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Rice University launches online programming for entrepreneurs dealing with COVID-19 closures

Rice University will launch online classes next week for small business leaders planning their recovery. Courtesy of Rice University

Houston small businesses and startups have a long road of recovery ahead of them, and Rice University and some of its partners want to help local entrepreneurs prepare for it.

Rice University's Susanne M. Glasscock School of Continuing Studies has partnered with the Ion — along with the Center for Houston's Future and Rice Alliance for Technology and Entrepreneurship — to launch the Back In Business Initiative. The program will begin with three courses in the week of April 20 to 24. The three courses are:

"Glasscock's mission has always been to provide education to the residents of Houston," says Robert Bruce, dean of the Glasscock School, in a news release. "We specialize in providing responsive, practical information that will help our constituents when and how they need it most. To assist our struggling Houston small business community during this crisis, we created this trilogy of courses to help analyze their current situation, use creative problem-solving and provide meaningful communications to help them weather this situation."

More classes will be added as needed. The classes have a $25 registration fee, and anyone can enroll online.

"Today's health crisis may have changed many aspects of our daily lives, but it has not affected our commitment to providing the right tools and education to help our community succeed," says Jan Odegard, senior director of academic and industry partnerships at the Ion, in the release. "We all have a role to play in meeting the challenge of COVID-19 and we are excited to be partnering with the Glasscock School of Continuing Studies to support Houston small businesses in this time of uncertainty."

The university also touts OpenRICE as a resource for businesses. The online education platform is available to the Houston community for free. Rice also has a 20 percent discount for all professional studies courses and programs enrollment — with the ability to postpone for up to a year without a fee. This deal runs through April 30.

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Building Houston

 
 

Molecule has closed new funding in order to focus on the energy transition. Photo via Getty Images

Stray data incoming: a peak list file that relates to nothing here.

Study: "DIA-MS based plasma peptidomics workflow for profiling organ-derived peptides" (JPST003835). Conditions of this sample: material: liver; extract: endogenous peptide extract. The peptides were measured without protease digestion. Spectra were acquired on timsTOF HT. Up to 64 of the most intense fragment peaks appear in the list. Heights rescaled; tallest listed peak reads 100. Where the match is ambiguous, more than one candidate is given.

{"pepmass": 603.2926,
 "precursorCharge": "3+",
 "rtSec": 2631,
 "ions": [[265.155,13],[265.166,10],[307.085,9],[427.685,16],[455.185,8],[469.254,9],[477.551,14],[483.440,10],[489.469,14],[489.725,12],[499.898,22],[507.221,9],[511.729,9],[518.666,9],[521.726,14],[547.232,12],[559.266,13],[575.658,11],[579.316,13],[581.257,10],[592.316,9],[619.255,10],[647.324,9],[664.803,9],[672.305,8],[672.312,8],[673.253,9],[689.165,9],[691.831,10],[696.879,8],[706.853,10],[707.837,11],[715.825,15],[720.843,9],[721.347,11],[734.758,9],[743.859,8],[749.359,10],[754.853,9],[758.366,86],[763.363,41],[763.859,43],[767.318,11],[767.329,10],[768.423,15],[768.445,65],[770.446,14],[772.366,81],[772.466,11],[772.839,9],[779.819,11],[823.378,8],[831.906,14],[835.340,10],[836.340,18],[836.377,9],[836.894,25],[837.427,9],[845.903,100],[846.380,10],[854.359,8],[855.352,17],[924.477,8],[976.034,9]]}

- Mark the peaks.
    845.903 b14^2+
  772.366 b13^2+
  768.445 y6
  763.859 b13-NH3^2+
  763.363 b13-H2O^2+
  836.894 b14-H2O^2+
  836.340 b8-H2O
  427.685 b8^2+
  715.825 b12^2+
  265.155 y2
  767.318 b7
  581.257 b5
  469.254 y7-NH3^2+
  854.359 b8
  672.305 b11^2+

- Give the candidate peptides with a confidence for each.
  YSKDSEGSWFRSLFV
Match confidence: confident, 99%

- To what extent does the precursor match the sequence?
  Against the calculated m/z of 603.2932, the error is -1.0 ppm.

A Houston startup with a software-as-a-service platform for the energy transition has announced it closed a funding round with participation from a local venture capital.

Molecule closed its $12 million series A, and Houston-based Mercury Fund was among the company's investors. The company has a cloud-based energy trading and risk management solution for the energy industry and supports power, natural gas, crude/refined products, chemicals, agricultural commodities, softs, metals, cryptocurrencies, and more.

"We led the seed round of Molecule upon their formation and are excited to participate in their series A," says Blair Garrou, co-founder and managing director of Mercury, in a news release. "Molecule's success in the ETRM/CTRM industry, especially in relation to electricity and renewables, positions them as the company to beat for the energy transition in the 2020s."

The company will use its new funds to further build out its product as well as introduce offerings to manage renewables credits, according to the release.

"In 2020, we realized that electricity — the growth commodity of the 2020s — represented over half of Molecule's customer base, and we decided to double down," says Sameer Soleja, founder and CEO of Molecule, in the release. "We were also rated the No. 1 SaaS ETRM/CTRM vendor. With this fundraise, we have the fuel to become No. 1 SaaS platform for power and renewables, and then the market leader overall.

"Molecule is ready to power the energy transition," Soleja continues.

Molecule's last round of funding closed in November 2014. The $1.1 million seed round was supported by Mercury Fund and the Houston Angel Network.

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